The opinion of the court was delivered by: Michael W. Fitzgerald United States District Judge
ORDER ACCEPTING FINDINGS, CONCLUSIONS, AND
RECOMMENDATIONS OF UNITED STATES MAGISTRATE JUDGE
Pursuant to 28 U.S.C. § 636, the Court has reviewed the Petition, records on file, the Report and Recommendation of the United States Magistrate Judge, and Petitioner's Objections thereto. The Court has engaged in a de novo review of those portions of the Report and Recommendation to which Petitioner has objected. The Court accepts the findings and recommendations of the Magistrate Judge.
The Court notes that Petitioner's objections with respect to the asserted violation of the Sixth Amendment right to counsel is arguably meritorious. Petitioner's right to counsel had attached as to the Deng burglary, and Petitioner's statements related to the Rivera burglary. However, these (Rivera burglary-related) statements were introduced at trial on the Deng burglary, again as to which Petitioner's Sixth Amendment right had attached. On similar facts, the California Supreme Court in In re Wilson, 3 Cal. 4th 945, 13 Cal. Rptr. 2d 269 (1992), granted a petition for writ of habeas corpus and vacated the judgment against the defendant. Id. at 958 (granting relief on the basis of ineffective assistance of counsel); see id. at 951 ("Incriminating statements obtained in circumvention of a defendant's right to counsel with respect to a charged offense . . . are inadmissible at the trial of that charged offense even if they pertain to a new and uncharged crime." (emphasis in original)).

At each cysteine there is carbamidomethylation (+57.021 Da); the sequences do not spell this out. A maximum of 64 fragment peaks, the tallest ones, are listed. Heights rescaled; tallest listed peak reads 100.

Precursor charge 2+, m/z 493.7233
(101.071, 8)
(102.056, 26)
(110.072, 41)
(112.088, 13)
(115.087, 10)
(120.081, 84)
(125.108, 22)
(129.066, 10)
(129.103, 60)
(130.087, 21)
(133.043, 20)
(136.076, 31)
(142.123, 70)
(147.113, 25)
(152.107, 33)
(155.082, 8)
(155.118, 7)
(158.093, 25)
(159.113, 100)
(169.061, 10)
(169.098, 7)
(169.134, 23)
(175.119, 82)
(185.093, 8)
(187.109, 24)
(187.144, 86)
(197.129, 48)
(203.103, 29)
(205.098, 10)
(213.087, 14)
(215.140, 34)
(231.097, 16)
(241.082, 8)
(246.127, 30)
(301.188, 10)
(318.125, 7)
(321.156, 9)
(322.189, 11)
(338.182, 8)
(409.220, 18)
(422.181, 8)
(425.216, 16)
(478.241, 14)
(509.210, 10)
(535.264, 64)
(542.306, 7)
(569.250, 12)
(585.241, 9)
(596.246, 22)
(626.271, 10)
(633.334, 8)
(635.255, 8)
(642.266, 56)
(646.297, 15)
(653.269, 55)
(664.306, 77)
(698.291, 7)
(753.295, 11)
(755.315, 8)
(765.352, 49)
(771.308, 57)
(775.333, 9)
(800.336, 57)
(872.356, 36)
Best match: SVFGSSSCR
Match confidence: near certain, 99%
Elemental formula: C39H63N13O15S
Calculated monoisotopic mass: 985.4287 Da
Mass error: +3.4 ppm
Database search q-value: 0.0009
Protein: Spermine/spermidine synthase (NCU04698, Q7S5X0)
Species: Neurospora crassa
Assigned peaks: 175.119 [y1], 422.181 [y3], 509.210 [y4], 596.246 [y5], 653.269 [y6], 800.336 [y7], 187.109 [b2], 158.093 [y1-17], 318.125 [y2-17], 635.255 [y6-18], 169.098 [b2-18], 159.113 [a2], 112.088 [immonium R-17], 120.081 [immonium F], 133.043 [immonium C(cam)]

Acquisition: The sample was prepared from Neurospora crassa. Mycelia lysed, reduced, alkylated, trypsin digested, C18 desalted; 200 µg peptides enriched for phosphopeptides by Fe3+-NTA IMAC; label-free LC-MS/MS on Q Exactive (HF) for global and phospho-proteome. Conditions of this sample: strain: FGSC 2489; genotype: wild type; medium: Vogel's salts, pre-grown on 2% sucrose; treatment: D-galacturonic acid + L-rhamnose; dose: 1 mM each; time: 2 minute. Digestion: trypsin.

The Wilson court interpreted the United States Supreme Court decision of Maine v. Moulton, 474 U.S. 159, 106 S. Ct. 477, 88 L. Ed. 2d 481 (1985), as holding that "government agents may elicit incriminating statements from a defendant concerning suspected crimes other than pending charges, but that such statements are not admissible against the defendant at the trial of the pending charges, because, at the time such evidence was elicited, the defendant was entitled to the assistance of counsel with respect to those charges." Wilson, 3 Cal. 4th at 954 (emphasis in original). The Wilson court added: "In the present case, petitioner's remarks, although they do not refer directly to the charged offenses . . . , were highly incriminating as to the pending charges and were elicited in direct violation of petitioner's right to counsel with respect to those charges. Therefore, evidence relating these remarks was inadmissible at the trial of the pending charges." Id.
Nevertheless, it is not necessary for this Court to determine whether a Sixth Amendment violation actually occurred, or whether the decision of the Court of Appeal would be in contravention of Maine v. Moulton as controlling Supreme Court precedent. Even if Petitioner's statements were perhaps admitted in error, that error was harmless. The magistrate judge applied the correct standard for harmless error and catalogued the extensive evidence that makes Petitioner's guilt beyond dispute, even in the absence of the challenged statements.
IT IS ORDERED that Judgment be entered: (1) accepting this Report and Recommendation; and (2) directing that Judgment be entered denying the Petition and dismissing this action with prejudice.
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